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Filmmaking / Directing : Breaking In by Brandon Marks

Brandon Marks

Breaking In

Hi, I have very recently graduated film school and the one thing that no one ever really taught me is how to get a job working as a crew member on larger productions. My ultimate goal is to one day in the (distant) future become a cinematographer. If anyone has any advice on how to get started and make some great connections I would love to hear it! The avenue I have considered so far is to enter some local film festivals, but any advice, again, would be greatly appreciated.

Denise Hill

Brandon where are you located?

Joseph M. Armillas

Brandon, this may seem like a crazy idea, particularly since you've just graduated from film school and surely having spent considerable money on your education. But, working as an extra in either film or TV for a few weeks or months might be an invaluable learning experience for you. Just a thought.

Brandon Marks

Denise, I am located in Pittsburgh, PA.

Brandon Marks

Joseph, I have considered it and have had roles as an extra in film before, but sadly there aren't many productions in the area currently that are looking for extra work. Or PA work sadly.

David Landau

Brandon, many cinematographers started in camera rental houses. Working there you learn all the cameras and meet the camera crews, which will become people that might hire you once you leave and go freelance. Also, look into local TV stations and see if you can work for them on their news crews. Tell them you want to be a camera PA or 2nd AC. Focal Press has an excellent book called the Camera Assistant's Manual and the ASC publishes the ASC manual. Learn as much as you can by reading the American Cinematogrpaher Magazine and from books on cinematography (like mine on lighting available from amazon, which has a list in it of excellent books). Go on Mandy.com and websites like this one and work on some crews. Since you just graduated, you can still work for free for the experience - but I would advise avoiding undergraduate or NYFilm School projects. They won't teach you anything or lead to future paid work. Work on graduate projects from well known film schools (NYU, Columbia in Chicago, UCLA, USC, Emerson, etc.) becuse these people often end up working professionally after graduation, so keep in contact with them. The best is to work on a low or no-budget feature that is being crewed by professionals working for the love of the project or for their reels. You will meet people that, if you impress them, will refer you to others for jobs or hire you themselves on future projects. Don’t work for free too long. And never expect that any producer will ever consider you anything other than what they first hire you as. If you work as a PA for them, in their eyes you will always be a PA - for the next 20 years. If you work for free, they will never consider paying you in the future. So avoid any producer that says "Work for free on this one and I'll pay you on the next". Honest producers will say straight out - I have no money and can't promise anything in the future - only the experience and contacts you'll make on this project Good luck!.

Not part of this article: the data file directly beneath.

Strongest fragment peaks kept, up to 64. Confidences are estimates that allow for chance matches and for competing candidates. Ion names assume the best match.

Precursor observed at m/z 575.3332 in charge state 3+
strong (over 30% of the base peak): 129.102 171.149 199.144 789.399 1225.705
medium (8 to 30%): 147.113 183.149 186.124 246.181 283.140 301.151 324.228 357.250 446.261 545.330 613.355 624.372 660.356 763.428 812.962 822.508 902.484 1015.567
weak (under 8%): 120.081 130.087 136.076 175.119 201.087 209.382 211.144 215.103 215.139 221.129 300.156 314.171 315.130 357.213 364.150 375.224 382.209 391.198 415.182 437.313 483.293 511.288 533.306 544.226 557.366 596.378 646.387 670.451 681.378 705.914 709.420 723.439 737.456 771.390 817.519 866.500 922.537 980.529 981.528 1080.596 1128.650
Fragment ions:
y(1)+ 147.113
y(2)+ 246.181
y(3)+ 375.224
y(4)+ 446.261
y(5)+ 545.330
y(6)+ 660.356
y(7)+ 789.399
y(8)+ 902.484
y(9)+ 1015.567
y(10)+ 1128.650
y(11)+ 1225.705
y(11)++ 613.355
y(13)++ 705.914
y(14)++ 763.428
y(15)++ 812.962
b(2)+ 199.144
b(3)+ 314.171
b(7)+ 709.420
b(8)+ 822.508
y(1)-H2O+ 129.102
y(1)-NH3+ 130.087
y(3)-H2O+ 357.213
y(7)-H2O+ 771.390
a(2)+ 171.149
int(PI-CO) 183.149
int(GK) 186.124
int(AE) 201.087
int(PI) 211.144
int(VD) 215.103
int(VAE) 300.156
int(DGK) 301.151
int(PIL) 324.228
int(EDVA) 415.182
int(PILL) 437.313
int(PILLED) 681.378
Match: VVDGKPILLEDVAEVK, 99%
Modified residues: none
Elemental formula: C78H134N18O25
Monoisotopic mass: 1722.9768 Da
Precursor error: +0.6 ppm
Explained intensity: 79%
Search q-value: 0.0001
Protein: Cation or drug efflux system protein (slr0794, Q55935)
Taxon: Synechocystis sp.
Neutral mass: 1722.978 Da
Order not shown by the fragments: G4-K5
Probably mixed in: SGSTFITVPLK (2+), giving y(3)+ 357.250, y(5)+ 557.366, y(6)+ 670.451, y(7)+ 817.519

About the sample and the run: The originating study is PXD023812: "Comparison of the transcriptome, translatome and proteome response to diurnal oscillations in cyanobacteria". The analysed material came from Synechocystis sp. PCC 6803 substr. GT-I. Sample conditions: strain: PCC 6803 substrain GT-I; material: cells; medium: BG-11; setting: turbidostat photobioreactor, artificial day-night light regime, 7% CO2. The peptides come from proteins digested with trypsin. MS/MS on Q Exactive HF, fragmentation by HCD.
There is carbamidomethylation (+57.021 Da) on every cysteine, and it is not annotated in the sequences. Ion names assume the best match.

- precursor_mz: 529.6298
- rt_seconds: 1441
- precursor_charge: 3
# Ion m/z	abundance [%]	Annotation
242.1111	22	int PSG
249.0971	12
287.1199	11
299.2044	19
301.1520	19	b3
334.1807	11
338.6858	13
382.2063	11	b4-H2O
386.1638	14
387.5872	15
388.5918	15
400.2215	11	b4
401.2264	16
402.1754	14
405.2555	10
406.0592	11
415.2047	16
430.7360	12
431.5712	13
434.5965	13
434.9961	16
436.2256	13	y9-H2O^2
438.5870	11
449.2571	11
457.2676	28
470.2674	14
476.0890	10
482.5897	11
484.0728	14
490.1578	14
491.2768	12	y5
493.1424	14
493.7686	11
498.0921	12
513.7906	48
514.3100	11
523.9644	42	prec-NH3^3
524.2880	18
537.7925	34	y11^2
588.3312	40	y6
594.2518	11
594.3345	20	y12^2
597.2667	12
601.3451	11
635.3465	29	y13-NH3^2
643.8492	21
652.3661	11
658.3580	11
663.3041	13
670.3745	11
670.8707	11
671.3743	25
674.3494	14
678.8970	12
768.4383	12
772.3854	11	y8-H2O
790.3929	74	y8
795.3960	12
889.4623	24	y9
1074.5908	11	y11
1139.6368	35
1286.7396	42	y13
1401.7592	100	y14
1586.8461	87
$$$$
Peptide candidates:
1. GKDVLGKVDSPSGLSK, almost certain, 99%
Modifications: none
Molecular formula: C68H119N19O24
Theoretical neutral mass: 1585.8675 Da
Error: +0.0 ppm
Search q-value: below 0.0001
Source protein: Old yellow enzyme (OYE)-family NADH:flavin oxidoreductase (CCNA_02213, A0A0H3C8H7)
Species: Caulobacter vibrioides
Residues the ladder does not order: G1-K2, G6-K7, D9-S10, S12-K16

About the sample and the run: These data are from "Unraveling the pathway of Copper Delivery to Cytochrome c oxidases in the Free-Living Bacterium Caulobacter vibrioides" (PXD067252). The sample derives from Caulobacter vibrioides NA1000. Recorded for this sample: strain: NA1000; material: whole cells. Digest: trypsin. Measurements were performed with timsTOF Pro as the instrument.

Joseph M. Armillas